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Dublin: 7 °C Friday 21 February, 2020

Lucinda: Fine Gael wanted me to be a good girl

The Renua leader has some strong words for her former colleagues.

Lucinda Creighton
Lucinda Creighton

LUCINDA CREIGHTON HAS said that former colleagues in Fine Gael have quietly wished she would go away.

Creighton said she had been expected to “sit down and be quiet” after she was expelled from Fine Gael two years ago for voting against the party on abortion legislation.

The Renua Ireland leader was speaking at the opening of the party’s day-long think-in in Dublin this morning. She said the event marked the beginning of the general election campaign.

“This is a young party. The challenge before it is absolutely enormous and the old guard will not go quietly. They will have to be fought, they will have to be challenged, they’ll have to be taken on directly,” Creighton told Renua candidates and supporters.

Though the ex-junior minister did not mention her former party by name, she said this “old guard” had quietly wished she would go away.

Some of them said they are “sick of that woman who didn’t play by the rules”, according to Creighton.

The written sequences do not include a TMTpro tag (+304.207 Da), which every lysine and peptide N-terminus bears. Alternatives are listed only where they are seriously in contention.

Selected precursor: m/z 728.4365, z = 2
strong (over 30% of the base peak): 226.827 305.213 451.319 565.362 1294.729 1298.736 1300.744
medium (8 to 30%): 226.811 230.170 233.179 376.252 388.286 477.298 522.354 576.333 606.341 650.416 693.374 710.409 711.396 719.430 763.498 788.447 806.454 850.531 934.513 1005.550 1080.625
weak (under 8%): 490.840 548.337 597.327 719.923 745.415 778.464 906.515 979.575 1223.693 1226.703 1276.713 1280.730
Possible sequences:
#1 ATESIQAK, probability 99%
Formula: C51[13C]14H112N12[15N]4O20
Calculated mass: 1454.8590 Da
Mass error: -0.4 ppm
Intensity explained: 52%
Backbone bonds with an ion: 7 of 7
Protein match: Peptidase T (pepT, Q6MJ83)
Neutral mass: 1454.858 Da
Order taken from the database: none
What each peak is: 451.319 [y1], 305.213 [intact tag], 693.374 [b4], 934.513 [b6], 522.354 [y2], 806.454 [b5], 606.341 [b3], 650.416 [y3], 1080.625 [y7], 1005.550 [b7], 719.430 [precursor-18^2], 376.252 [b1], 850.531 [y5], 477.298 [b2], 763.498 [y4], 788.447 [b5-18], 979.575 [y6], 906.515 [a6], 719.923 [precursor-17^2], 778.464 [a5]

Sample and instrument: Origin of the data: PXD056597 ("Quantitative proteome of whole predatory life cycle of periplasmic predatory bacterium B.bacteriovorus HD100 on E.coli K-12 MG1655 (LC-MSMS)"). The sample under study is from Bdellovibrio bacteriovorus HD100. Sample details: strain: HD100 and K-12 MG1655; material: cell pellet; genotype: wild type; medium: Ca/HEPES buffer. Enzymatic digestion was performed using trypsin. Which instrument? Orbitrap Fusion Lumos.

I was supposed to sit down and be quiet, to accept six months on the outside and then be welcomed back into the same old system, to keep my head down and probably be rewarded with a job for being a good girl at some point in the future.
Well to those people I say to you: ‘Play the game if you want, but this woman will not play political games. I am going to tell the truth and so is Renua Ireland.’

Creighton said that Taoiseach Enda Kenny should call an immediate general election and insisted her party would be ready despite still needing to select many of its candidates in the 40 Dáil constituencies.

“We are on an election footing,” the Dublin South-East TD insisted.

“We have most of our selected candidates here today and obviously we’ll continue that process over the next number of weeks right up to the general election.

So it’s going to be a very, very busy period ahead but we’re looking forward to shaking up the political system, rattling a few cages and hopefully winning a signifiant number of seats at the next election.

She said her party would not “prop up” Fine Gael after the next election.

“We’re very clear about what we want to do in government and if we can’t achieve it we just simply won’t enter government,” Creighton said.

Unlike other political parties, the Renua think-in is open to the media today with discussions on rural Ireland, the ‘virtuous state’, the economy and health taking place.

Speakers include the academic Elaine Byrne, homeless campaigner Fr Peter McVerry, economist Colm McCarthy, and former Libertas leader Declan Ganley.

Read: Mary Lou and Lucinda have kicked off a war of words

Read: Is Renua just ripping off Fianna Fáil’s policies?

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About the author:

Hugh O'Connell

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